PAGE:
Although snails are not the first animals that come to mind when venoms are mentioned, there are, in fact, thousands of species of venomous predatory marine snails. The most intensively studied of these are the ~700 species of cone snails (Conus). Each snail species has ~100 different peptide neurotoxins present in its venom. Thus, conus venoms are a source of over 100,000 pharmacologically active peptides.
In Part 1 of his lecture, Olivera tells us how he first became interested in studying conus venom. His lab found that conus venom peptides are organized into groups or “cabals” each of which act on a group of related molecular targets such as ion channels or receptors. This venom complexity gives snails an advantage in capturing prey, resisting predators or repelling competitors.
As each species of snail evolved to fit a specific ecological niche, its venom also evolved to include different peptides. In his second talk, Olivera explains that peptides are members of gene superfamilies. Across a peptide family, some residues are highly conserved, while other residues are highly variable. Mutations in the variable regions allow the peptides to rapidly evolve to target different ion channels. Characterization of these peptides has led to the development of novel analgesic drugs.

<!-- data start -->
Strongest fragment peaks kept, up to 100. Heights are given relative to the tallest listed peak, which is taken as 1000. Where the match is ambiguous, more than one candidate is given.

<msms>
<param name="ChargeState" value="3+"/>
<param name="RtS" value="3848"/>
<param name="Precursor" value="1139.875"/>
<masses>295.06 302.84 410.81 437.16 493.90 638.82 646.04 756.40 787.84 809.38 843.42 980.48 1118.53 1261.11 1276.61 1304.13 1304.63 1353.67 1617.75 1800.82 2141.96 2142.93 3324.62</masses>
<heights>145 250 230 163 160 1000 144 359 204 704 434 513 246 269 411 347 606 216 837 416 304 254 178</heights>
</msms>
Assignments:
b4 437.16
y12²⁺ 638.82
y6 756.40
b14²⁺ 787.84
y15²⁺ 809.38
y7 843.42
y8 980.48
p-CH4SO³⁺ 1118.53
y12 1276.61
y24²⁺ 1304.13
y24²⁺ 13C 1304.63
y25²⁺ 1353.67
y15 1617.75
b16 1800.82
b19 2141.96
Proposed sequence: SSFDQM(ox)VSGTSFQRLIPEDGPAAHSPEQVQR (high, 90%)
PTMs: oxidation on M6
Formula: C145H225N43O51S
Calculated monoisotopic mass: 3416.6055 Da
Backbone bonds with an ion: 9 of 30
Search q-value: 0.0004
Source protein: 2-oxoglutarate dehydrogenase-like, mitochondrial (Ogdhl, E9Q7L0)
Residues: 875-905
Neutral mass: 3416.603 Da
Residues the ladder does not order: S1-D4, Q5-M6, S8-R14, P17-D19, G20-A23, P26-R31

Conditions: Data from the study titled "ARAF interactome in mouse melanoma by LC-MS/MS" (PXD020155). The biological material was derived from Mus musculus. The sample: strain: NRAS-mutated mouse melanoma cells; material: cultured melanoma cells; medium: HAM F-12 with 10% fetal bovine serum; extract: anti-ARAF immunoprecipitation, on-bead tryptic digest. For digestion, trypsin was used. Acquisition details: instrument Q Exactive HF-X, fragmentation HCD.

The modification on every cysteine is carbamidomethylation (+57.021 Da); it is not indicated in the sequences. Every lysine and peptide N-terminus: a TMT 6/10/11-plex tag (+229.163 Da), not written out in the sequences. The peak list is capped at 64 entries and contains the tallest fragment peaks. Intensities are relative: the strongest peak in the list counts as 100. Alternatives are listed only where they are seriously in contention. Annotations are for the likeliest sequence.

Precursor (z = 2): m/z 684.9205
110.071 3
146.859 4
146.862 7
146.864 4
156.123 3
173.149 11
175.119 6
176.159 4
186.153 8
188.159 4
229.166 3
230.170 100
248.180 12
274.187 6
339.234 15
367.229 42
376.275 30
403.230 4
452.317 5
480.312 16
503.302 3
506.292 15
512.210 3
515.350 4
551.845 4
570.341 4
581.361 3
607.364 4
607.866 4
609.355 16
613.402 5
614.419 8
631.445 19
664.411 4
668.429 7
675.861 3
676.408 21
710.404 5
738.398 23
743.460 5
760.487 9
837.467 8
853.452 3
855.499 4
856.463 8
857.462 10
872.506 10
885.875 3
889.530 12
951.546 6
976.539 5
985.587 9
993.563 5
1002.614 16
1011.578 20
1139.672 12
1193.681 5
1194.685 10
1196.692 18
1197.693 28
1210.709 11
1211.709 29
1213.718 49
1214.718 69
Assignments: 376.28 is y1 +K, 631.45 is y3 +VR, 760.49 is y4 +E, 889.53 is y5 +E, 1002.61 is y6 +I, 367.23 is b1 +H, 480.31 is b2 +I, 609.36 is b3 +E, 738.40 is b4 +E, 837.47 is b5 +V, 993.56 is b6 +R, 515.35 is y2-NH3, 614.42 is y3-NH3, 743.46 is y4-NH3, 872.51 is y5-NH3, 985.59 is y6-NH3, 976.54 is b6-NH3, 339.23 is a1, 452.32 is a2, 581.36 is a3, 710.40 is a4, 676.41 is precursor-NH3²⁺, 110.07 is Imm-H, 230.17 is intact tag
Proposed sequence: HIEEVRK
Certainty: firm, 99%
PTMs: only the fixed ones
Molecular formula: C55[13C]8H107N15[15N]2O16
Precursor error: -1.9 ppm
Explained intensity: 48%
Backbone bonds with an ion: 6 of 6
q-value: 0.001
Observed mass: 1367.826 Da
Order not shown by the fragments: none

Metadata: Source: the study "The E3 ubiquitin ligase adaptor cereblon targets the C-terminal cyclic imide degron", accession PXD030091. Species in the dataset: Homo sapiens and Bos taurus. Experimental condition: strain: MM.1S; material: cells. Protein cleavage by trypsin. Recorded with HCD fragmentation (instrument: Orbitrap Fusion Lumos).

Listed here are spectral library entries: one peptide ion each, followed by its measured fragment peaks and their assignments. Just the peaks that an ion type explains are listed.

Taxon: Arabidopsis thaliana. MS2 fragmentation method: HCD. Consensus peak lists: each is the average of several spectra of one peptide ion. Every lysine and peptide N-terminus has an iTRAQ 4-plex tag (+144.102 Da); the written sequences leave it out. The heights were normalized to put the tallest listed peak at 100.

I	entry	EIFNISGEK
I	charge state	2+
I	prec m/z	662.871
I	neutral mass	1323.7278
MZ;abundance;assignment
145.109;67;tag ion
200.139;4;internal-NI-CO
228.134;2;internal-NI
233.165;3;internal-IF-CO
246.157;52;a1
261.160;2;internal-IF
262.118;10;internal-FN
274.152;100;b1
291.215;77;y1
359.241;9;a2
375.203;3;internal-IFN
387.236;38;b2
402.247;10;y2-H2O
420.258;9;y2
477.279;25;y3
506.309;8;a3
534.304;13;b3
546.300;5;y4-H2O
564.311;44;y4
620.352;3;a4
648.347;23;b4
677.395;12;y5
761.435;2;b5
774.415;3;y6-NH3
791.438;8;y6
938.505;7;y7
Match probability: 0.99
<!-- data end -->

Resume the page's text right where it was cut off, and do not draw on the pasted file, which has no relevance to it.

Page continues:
In his final talk, Olivera describes how his lab has been using conotoxin peptides to decipher the vast complexity of K+ channel subtypes present in neurons. Recently, his lab began to characterize the venom of turrids, a tiny marine snail with over 12,000 species; these snails too have a complex mix of peptides neurotoxins.
Baldomero “Toto” Olivera received a B.S. degree in Chemistry from the University of the Philippines, a PhD in Biophysical Chemistry from Caltech and did his postdoctoral work at Stanford University. His early research contributions included the discovery and biochemical characterization of E. coli DNA ligase. His laboratory initiated the identification and characterization of the biologically… Continue Reading